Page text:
They look at the MongoDB API and that’s what they implemented. They implemented the Mongo API. I think it’s important just to remember this is not hosted Mongo at all. As far as I know, there’s probably no Mongo code.

Jon: It’s like Kramer on Seinfeld decided that he could be the movie-phone.

Chris: Exactly, yeah. That’s kind of what this is, okay, what’s the API? We will just go and craft our own implementation of that that mimics that and performs that API. That’s how they had built it and delivered it. Along with that, it is a managed service offered by AWS, and all the great aspects that you would expect from a managed service from AWS applies here in areas of scalability, reliability, security. All the check marks are here. What’s interesting is that when they announced this, they talked about how the storage layer for this is SSD-based with 6x replication across three separate AZ zones.

Jon: That’s so good.

Chris: This to me sounds like this is the exact same storage platform like Aurora uses. I wouldn’t be surprised, actually, if they’ve done some–and DynamoDB might be doing the same thing as well, although with DynamoDB they definitely talk about 3x replication, not necessarily 6x. Definitely, the Aurora storage platform–it sounds like this is the exact same storage. That same technology, they’re using it here for DocumentDB.

This might be a good time to talk about this as an aside. There’s been just rumors and ponderings on, “Well, how would they go implement that? How do they implement this?” I know that you were looking on a Reddit thread and someone suggested that their vote was that this was Postgre. They implement this on top of PostgreSQL, and I think this is another hint in a puzzle. It’s probably the Aurora Postgres flavor, is how they’ve implemented it.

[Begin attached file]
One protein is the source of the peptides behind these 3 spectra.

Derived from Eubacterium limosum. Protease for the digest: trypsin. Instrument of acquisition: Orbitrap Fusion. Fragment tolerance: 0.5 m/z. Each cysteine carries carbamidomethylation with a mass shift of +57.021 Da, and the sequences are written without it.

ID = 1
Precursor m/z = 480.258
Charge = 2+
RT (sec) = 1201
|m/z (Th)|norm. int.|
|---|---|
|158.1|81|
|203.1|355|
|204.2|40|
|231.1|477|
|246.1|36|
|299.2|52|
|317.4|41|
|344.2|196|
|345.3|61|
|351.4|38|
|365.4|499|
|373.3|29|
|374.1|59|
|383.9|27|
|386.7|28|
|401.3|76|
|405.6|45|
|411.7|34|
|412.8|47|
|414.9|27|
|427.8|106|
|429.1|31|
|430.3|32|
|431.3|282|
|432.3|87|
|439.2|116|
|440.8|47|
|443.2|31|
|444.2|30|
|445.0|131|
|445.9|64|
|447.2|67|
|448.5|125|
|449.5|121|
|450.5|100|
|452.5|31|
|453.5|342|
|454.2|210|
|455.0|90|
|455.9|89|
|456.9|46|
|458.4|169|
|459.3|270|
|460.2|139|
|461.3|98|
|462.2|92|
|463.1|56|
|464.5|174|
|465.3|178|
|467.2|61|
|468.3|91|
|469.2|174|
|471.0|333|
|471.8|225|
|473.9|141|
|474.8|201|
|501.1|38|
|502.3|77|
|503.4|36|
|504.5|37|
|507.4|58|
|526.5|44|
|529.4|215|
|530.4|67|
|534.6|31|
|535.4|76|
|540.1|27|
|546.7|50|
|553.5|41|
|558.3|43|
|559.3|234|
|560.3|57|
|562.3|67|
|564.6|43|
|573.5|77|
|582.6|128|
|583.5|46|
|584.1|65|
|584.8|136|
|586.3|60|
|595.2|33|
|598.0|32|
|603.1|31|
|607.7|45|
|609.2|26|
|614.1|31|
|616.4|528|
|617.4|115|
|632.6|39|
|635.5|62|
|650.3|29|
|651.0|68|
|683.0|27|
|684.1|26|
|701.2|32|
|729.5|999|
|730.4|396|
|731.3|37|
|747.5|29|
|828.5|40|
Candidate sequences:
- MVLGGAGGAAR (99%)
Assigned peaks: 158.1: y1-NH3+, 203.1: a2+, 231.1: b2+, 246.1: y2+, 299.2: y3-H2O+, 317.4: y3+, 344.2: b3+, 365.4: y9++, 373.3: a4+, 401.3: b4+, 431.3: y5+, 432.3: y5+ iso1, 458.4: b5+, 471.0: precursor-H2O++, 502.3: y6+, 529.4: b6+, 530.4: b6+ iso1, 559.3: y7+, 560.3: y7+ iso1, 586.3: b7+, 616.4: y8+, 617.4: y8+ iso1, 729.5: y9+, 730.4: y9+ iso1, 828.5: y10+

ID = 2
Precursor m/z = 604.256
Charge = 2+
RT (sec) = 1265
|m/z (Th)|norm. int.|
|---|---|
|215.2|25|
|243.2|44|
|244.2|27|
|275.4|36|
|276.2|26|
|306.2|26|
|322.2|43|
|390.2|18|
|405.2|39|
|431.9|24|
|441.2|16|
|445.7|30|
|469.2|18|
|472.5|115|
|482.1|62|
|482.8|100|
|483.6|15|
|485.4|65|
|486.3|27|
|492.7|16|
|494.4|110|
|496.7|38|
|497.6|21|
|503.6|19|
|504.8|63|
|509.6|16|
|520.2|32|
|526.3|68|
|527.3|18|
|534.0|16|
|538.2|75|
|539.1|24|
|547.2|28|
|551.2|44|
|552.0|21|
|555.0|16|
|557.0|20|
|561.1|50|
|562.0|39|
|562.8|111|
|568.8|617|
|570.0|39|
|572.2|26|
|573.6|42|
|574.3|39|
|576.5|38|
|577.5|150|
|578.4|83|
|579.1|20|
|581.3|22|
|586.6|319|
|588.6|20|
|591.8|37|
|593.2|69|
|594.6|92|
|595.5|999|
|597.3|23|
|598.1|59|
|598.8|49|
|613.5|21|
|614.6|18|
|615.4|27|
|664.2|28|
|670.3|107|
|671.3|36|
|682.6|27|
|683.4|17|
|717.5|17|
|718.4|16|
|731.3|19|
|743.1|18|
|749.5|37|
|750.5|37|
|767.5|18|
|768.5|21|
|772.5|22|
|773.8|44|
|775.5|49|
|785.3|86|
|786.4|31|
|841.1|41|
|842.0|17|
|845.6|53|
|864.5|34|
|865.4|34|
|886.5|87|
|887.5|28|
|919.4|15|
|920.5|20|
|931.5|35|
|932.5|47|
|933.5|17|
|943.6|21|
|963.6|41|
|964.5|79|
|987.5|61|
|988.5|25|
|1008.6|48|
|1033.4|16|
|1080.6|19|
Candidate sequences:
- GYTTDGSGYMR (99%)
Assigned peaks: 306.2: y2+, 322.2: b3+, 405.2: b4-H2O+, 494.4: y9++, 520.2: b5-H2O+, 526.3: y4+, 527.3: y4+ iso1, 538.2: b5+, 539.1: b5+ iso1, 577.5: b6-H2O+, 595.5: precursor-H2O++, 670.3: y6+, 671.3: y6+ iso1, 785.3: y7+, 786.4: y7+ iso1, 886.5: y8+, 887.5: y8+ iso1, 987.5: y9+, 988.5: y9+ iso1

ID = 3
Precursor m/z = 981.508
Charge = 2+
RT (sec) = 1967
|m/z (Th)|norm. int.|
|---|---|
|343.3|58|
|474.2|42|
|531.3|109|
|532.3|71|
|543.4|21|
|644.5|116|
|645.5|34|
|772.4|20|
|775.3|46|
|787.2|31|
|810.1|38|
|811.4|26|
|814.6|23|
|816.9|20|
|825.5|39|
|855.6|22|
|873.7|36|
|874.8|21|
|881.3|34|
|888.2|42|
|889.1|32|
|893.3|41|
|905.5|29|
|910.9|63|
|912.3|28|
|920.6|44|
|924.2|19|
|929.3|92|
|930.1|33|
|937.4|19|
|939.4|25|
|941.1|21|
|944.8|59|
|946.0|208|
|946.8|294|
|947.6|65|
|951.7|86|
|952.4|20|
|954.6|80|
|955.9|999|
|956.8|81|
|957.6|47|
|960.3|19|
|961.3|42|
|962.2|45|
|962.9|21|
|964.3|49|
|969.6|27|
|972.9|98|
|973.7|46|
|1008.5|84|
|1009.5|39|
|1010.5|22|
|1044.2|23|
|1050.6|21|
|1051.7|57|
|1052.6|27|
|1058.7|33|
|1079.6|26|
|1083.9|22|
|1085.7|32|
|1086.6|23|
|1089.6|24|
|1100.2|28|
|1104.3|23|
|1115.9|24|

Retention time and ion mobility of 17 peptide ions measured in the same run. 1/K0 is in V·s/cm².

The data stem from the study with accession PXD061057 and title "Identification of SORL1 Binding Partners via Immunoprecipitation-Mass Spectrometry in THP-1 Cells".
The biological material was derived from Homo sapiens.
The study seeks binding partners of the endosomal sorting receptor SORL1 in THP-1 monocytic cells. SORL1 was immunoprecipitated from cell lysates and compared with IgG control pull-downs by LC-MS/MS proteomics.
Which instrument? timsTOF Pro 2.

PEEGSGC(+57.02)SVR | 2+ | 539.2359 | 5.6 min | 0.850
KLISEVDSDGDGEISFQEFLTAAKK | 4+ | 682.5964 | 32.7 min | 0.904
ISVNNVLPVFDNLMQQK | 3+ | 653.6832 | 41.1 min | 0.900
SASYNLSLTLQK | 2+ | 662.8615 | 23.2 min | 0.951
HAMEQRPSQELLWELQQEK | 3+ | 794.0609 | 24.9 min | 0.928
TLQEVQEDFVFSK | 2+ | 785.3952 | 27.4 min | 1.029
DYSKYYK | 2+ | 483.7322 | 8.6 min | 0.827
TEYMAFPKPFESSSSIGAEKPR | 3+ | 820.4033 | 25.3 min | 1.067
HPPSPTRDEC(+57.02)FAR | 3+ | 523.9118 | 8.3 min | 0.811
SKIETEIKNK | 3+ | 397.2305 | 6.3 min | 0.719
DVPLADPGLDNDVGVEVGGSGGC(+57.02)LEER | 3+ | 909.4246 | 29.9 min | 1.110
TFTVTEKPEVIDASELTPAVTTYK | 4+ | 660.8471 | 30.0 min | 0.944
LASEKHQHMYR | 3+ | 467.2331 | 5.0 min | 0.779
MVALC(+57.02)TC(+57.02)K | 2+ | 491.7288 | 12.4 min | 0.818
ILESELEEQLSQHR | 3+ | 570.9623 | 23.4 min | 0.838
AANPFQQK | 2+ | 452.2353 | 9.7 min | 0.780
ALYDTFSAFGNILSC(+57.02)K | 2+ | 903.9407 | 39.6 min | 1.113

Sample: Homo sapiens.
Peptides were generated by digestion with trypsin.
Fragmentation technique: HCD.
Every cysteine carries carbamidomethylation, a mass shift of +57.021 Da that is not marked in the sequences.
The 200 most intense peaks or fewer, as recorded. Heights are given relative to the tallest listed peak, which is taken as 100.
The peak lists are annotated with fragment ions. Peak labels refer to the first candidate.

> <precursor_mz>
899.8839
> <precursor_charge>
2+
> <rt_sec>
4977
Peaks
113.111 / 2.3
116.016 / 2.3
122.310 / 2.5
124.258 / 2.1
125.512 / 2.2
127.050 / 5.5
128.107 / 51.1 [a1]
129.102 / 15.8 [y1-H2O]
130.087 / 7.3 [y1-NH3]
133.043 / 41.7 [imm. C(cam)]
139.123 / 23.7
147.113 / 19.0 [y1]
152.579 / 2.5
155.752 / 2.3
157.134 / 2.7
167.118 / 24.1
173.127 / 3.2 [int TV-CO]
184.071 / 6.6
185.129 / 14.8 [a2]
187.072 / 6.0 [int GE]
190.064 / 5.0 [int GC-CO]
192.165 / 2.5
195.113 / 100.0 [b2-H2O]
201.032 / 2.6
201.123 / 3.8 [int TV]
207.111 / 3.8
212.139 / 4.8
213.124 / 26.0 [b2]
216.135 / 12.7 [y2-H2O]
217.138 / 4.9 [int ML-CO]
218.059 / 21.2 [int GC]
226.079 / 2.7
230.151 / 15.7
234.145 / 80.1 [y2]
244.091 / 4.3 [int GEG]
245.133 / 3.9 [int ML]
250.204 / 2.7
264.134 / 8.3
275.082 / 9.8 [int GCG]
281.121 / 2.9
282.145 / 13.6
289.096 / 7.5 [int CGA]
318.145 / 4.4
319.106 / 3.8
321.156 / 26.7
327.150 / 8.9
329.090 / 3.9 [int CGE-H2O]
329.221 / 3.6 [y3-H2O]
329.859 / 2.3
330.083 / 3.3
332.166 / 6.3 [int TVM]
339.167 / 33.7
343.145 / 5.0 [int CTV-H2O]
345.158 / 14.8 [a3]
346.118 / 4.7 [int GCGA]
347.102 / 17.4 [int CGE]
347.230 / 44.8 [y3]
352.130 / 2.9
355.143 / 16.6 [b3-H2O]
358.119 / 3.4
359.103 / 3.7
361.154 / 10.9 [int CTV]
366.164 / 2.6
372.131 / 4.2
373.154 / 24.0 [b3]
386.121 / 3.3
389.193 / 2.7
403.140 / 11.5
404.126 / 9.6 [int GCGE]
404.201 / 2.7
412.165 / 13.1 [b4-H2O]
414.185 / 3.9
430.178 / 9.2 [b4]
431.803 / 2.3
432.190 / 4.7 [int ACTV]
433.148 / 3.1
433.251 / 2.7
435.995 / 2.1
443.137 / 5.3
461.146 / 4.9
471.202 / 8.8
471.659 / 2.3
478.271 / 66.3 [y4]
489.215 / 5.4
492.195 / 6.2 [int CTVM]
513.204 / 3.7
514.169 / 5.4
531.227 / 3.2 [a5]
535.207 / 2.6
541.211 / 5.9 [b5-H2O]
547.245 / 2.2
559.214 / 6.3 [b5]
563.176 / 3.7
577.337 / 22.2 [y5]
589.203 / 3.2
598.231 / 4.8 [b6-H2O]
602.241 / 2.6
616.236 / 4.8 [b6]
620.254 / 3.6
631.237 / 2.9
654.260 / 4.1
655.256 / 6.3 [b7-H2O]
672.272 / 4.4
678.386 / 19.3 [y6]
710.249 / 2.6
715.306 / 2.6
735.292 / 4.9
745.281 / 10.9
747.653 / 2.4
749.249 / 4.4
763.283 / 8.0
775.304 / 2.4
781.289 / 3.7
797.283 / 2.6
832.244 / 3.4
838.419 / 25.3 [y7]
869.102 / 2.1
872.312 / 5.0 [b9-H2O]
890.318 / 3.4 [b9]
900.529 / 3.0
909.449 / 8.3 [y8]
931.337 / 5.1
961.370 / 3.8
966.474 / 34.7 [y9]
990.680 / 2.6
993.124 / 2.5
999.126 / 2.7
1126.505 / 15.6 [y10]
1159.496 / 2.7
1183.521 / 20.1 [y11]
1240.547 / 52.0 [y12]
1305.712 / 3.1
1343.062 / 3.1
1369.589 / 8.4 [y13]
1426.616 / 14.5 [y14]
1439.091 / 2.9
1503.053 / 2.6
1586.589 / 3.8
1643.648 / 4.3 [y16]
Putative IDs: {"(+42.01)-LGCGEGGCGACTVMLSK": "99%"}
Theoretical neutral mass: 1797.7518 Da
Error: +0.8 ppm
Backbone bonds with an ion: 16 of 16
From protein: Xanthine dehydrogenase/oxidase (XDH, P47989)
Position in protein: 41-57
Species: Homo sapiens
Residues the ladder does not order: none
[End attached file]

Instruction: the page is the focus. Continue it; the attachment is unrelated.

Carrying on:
Jon: I’m just looking at that thread now, and there are little signatures to that that people were putting out to give it even more credibility, like identifiers are limited to 63 characters, the same characters that Postgre limits identifiers to and then a collection size limit of 32 terabytes coincidentally, which is the maximum PostgreSQL table size.

Chris: Think about how cool it is how much existing technology they probably leveraged for this. This is a pretty major new managed service that they’re offering.

Jon: I’m going to need some pizza-sized team in like a weekend.

Chris: Maybe not a weekend, but, yes, they were probably extremely efficient with this. It’s pretty interesting and pretty cool because I think a lot of these features, they got for free. The reliability, it’s designed for 99.99% availability, so four-nines availability. We talked about the storage layer with the 6x replication across three AZs. Database can scale from 10 gigabytes all the way up to 64 terabytes in size. You can have up to 15 read replicas so you can scale up quite to support just a tremendous amount of read traffic in these clusters.

Jon: Do you know how much read traffic a single instance can handle? It sounds like you could basically put whatever you want on this.